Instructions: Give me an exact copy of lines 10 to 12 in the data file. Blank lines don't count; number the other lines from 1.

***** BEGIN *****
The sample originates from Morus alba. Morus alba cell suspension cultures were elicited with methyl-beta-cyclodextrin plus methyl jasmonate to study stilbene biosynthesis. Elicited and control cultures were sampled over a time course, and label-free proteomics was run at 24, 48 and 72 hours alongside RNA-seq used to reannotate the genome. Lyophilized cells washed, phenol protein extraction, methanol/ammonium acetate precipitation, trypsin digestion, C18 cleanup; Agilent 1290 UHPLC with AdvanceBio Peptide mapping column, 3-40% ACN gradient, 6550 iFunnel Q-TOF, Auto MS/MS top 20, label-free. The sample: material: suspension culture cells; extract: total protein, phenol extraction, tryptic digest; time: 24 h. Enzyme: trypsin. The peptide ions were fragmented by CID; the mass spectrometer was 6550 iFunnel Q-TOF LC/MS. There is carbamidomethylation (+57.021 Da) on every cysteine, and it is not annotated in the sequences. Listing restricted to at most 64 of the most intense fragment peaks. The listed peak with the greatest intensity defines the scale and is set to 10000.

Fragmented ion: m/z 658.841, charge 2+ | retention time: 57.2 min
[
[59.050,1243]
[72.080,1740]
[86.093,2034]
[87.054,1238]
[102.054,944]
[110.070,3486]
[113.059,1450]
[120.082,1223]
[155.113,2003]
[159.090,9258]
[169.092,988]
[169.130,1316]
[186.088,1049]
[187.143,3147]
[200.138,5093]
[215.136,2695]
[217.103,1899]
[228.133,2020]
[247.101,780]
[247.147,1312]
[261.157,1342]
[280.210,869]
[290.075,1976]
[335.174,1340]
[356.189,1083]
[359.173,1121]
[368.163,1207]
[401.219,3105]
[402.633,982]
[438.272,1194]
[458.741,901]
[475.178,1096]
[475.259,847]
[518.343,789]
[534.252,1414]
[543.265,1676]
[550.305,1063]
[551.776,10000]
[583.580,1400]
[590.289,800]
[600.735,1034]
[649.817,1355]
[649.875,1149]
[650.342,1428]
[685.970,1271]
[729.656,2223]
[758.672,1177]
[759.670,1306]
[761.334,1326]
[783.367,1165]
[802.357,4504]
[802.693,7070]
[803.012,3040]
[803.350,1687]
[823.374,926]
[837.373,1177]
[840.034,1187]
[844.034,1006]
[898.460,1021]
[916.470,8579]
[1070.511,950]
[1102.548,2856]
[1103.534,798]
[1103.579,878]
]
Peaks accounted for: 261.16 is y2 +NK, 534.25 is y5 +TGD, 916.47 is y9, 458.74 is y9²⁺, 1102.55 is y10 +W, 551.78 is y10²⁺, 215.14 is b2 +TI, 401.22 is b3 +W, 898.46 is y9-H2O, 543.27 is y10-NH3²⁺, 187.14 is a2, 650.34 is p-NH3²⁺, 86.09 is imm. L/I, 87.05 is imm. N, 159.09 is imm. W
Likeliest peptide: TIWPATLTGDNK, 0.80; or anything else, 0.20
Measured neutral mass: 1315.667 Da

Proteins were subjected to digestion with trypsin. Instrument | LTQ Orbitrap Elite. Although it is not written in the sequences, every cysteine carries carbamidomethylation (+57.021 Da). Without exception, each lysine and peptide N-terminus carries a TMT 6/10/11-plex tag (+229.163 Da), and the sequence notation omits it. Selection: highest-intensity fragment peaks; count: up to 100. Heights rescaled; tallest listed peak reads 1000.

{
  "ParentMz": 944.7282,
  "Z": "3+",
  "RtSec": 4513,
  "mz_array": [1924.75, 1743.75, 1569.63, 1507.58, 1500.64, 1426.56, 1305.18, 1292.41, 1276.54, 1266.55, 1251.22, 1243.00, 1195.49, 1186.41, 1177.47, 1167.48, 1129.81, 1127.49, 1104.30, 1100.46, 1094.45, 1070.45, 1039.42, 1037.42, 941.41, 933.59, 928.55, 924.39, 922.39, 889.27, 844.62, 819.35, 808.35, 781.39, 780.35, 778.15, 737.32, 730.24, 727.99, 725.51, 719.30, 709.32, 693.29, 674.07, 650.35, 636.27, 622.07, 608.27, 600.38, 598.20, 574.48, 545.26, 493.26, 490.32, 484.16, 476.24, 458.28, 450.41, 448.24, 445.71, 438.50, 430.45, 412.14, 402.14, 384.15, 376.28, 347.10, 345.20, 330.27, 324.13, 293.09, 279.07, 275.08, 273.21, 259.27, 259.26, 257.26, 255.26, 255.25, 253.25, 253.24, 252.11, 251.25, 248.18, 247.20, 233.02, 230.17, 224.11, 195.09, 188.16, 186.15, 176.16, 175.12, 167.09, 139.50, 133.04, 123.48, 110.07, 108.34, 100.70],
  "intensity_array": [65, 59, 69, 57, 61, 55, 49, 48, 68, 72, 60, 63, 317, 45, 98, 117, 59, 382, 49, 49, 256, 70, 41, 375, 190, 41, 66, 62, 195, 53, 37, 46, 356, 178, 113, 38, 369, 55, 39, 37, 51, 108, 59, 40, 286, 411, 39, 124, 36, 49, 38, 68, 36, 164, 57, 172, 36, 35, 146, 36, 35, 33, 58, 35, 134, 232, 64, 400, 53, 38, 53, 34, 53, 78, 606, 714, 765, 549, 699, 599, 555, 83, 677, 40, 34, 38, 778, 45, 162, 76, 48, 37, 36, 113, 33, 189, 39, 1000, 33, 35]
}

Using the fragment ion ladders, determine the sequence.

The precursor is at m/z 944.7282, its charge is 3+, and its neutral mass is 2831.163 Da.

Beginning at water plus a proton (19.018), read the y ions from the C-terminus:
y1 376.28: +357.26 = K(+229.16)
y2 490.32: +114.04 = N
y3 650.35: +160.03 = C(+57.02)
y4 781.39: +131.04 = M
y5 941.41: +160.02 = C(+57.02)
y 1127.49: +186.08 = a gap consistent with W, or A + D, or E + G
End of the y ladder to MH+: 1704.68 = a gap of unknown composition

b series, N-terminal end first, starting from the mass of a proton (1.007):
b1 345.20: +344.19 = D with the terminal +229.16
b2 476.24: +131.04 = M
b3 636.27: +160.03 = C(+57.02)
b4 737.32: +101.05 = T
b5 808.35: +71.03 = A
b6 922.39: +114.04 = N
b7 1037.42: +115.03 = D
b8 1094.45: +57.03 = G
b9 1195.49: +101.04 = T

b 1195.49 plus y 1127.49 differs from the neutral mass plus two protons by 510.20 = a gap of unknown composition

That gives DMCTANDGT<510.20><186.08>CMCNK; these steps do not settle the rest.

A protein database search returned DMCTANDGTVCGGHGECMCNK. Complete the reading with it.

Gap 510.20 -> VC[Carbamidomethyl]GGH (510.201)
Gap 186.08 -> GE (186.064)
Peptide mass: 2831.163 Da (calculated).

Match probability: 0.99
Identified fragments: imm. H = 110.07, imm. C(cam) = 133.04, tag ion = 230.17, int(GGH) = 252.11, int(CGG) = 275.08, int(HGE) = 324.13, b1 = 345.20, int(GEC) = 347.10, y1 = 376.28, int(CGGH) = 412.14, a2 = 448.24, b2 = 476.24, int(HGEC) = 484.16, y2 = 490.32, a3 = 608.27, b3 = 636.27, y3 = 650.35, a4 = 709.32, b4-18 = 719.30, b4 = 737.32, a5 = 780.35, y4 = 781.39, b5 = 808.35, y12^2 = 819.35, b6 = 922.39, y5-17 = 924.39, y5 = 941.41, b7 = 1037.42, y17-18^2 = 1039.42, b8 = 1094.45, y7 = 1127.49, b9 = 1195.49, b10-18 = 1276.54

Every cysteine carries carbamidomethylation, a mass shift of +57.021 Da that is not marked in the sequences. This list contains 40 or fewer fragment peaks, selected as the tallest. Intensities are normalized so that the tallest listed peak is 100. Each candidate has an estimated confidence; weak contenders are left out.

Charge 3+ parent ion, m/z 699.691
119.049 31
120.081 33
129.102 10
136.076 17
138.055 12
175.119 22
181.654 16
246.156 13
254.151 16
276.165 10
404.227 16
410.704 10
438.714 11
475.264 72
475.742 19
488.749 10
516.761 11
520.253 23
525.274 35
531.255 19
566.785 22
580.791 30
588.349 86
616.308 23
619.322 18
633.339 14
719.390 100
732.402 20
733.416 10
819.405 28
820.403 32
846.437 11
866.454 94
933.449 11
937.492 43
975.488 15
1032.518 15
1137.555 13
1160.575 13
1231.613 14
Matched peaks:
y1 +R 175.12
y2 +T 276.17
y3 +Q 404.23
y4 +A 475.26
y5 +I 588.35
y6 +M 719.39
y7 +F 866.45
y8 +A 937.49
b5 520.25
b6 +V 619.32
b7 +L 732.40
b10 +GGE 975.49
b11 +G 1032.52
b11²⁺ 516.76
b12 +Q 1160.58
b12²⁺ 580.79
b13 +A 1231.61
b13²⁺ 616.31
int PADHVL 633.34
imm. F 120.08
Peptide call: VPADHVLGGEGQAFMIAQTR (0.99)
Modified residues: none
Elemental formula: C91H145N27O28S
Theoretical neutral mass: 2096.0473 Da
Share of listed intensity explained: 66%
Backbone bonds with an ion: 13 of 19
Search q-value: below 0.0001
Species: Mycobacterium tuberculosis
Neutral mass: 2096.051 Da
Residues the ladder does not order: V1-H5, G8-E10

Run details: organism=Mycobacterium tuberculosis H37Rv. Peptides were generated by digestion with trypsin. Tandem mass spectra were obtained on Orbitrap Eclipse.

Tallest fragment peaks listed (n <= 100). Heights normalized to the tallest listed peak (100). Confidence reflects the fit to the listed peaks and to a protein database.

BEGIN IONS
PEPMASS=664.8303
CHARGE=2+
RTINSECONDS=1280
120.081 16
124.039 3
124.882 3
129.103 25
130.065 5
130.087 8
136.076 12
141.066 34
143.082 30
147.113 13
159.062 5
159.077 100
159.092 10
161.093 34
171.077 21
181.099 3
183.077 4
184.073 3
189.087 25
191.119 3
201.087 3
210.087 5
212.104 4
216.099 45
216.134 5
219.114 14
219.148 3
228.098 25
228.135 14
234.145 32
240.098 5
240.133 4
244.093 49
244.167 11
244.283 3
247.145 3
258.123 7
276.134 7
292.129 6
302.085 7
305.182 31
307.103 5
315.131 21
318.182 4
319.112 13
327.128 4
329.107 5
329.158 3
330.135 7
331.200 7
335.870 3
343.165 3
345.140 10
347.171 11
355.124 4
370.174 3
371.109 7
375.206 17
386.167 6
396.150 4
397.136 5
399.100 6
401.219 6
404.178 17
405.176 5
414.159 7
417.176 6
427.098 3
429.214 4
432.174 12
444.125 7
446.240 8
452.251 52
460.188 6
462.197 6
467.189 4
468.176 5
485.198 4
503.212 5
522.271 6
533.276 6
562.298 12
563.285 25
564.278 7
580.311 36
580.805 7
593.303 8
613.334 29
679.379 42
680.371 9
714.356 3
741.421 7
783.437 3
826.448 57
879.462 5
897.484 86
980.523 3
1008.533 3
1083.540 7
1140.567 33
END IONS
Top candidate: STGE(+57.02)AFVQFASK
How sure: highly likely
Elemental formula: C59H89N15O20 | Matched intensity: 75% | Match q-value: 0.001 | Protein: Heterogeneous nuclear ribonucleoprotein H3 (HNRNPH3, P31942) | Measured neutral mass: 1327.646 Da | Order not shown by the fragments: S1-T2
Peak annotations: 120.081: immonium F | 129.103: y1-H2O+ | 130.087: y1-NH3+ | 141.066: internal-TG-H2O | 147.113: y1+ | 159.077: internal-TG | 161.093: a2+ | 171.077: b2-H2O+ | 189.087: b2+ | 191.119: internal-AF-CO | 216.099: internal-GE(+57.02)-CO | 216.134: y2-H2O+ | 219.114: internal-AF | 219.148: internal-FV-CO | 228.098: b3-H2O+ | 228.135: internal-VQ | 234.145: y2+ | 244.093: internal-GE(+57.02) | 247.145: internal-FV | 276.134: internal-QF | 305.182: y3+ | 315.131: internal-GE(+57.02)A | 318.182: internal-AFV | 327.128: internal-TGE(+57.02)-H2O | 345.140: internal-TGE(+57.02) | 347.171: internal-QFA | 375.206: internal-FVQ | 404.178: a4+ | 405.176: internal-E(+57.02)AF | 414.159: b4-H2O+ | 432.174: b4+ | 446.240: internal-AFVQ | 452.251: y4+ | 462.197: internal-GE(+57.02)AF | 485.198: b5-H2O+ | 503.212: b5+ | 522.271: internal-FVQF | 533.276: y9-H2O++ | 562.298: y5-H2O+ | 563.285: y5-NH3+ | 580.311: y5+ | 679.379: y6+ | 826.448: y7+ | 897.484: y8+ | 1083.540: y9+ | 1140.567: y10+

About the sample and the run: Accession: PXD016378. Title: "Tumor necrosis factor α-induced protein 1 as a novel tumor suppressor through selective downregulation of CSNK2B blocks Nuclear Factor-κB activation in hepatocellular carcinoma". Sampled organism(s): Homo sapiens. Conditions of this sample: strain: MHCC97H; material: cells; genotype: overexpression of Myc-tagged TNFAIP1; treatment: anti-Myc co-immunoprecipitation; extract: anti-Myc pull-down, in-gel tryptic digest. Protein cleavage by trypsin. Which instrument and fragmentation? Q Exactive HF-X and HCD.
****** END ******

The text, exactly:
[113.059,1450]
[120.082,1223]
[155.113,2003]